NEW YORKBecause it is so well known that opioids are most
effective for nociceptive pain, they are often ignored when patients
present with neuropathic pain. But opioids are at least as effective
as current agents used for neuropathic pain, Richard Payne, MD, of
Memorial Sloan-Kettering Cancer Center, said at the Third Conference
on Pain Management and Chemical Dependency.
Dr. Payne said that classic teaching tells us that opioids are
more effective against somatic and visceral, or nociceptive pain, and
less so against neuropathic pain, but a neuropathic pain mechanism
does not mean that a patient cannot achieve pain relief with an
opioid. The dose-response curve will be shifted to the right,
merely indicating that higher doses are needed, he observed.
A recent study, Dr. Payne pointed out, showed that patients with pure
neuropathic syndromes such as in diabetic neuropathy and herpetic
neuralgia, experienced equally effective relief from both opioids and
the typically used drugs, eg, gabapentin (Neurontin), tricyclic
antidepressants, and dextromethorphan.
He said that opioids are thought to work by mimicking the action of
endogenous opioid substances like endorphins, dynorphins, and
enkephalins. The drugs bind to receptors found in both the central
and peripheral nervous systems.
The fact that opioids can be administered in a wide variety of doses
and formulationsincluding pills, liquids, capsules,
transmucosal lozenges, suppositories, and subcutaneous, intravenous,
spinal, and intraventricular injectionsincreases their clinical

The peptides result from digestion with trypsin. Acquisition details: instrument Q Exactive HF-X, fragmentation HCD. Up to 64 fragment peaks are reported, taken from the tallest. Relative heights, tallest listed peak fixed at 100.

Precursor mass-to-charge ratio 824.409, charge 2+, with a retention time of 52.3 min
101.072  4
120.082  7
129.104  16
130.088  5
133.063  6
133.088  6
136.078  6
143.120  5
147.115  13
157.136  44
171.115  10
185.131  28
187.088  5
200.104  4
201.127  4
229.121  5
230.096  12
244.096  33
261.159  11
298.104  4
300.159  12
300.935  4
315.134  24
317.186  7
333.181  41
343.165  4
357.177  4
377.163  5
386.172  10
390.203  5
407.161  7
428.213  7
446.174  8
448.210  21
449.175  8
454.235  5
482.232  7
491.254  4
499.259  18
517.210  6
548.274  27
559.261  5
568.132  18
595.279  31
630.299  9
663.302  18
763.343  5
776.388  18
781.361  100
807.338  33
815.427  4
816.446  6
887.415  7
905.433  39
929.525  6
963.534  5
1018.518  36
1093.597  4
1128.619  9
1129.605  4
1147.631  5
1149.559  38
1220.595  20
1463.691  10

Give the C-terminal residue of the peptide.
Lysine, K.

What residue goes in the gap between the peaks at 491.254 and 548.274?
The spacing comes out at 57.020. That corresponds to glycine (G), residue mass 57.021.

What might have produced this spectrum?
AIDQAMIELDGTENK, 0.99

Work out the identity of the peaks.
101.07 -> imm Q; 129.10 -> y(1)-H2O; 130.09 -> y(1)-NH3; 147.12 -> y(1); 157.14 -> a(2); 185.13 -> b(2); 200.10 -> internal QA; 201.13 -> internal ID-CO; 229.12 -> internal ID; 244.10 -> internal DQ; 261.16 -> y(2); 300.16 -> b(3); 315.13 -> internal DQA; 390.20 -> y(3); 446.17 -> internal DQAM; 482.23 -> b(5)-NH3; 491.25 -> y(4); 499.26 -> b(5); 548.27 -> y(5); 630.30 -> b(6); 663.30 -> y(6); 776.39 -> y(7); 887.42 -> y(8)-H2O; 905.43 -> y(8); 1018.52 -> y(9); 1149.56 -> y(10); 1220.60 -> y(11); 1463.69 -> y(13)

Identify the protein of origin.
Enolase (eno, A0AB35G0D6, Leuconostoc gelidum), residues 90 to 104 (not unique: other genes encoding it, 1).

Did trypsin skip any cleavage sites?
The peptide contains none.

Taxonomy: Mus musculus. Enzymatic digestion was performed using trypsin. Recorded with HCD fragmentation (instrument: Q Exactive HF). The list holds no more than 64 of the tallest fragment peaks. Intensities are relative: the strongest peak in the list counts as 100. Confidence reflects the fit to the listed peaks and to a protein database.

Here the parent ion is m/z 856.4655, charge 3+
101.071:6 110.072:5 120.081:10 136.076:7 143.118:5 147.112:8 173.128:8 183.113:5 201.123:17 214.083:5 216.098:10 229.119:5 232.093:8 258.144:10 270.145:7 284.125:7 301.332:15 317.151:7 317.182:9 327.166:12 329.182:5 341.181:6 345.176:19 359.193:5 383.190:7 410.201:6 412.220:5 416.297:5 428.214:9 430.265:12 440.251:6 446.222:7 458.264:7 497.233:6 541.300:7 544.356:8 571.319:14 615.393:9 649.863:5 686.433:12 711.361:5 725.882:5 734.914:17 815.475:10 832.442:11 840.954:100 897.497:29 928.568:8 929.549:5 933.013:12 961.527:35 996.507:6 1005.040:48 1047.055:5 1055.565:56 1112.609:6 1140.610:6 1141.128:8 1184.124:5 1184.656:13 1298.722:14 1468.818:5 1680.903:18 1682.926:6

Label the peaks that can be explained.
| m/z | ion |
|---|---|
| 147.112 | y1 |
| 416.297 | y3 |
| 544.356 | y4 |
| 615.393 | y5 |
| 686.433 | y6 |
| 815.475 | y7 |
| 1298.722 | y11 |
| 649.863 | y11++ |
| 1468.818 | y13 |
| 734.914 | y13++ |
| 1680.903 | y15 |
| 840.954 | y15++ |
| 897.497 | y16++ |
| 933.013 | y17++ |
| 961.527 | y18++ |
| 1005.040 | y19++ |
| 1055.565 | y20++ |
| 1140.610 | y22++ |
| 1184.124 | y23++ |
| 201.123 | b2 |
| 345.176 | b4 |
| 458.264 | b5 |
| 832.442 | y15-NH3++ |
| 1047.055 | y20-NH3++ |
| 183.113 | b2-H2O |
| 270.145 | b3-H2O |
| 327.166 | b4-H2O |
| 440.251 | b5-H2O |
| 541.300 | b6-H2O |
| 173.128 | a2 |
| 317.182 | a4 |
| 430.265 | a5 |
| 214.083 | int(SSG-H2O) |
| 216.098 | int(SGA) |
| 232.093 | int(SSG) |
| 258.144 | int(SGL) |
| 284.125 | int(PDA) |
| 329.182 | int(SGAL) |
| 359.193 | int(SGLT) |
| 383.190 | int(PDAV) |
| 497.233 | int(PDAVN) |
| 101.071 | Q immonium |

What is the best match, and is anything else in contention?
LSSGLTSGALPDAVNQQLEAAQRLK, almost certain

utility, he said.
The WHO Ladder
Dosing and prescription are dictated by the three-step WHO (World
Health Organization) ladder divided into the categories of mild,
moderate, or severe pain. We are really reliant on the
patients self-report of pain intensity and pain quality,
Dr. Payne noted.
While non-opioid analgesics can reduce mild pain quite well, moderate
or severe pain usually requires an opioid drug in combination with
non-opioid and adjuvant analgesic drug therapy, he said.
The three-step ladder splits opioids into weak and strong drugs. The
weak opioids include codeine, dihydrocodone, hydrocodone, meperidine,
and oxycodone in combination with acetaminophen, aspirin, and/or
caffeine. Although effective in managing mild pain, these weak
opioids are toxic at high doses. As one begins to escalate the
dose to deal with more severe pain, one runs into aspirin,
acetaminophen, and caffeine toxicity as well, he said.
Stronger opioids include hydromor-phone, methadone, morphine,
fentanyl, and oxycodone in its sustained-release form. Because these
agents can be administered at very high doses without concern for
organ toxicity (and with no ceiling to their efficacy), they are
appropriate for moderate or severe pain, Dr. Payne said.
IM Morphine vs Oral Ketoprofen
He cited a clinical trial in which patients with chronic cancer pain
were given oral preparations of ketoprofen, a non-opioid analgesic,
at a dose of 225 mg, or intramuscular morphine at 5 or 10 mg.
Analysis showed mean pain relief over time to be the same for both.
When the dose of the ketoprofen was increased threefold, the patients
failed to show a proportional increase in pain relief. However, 10 mg
of morphine (far from its highest doses) and further dose increases
offered significant pain relief. Doses of morphine ranged from 5 mg
to 35,000 mg, with the majority of patients getting doses from 5 mg
to 699 mg. There is a wide variability in the response to
opioids, but there is no intrinsic ceiling, Dr. Payne said.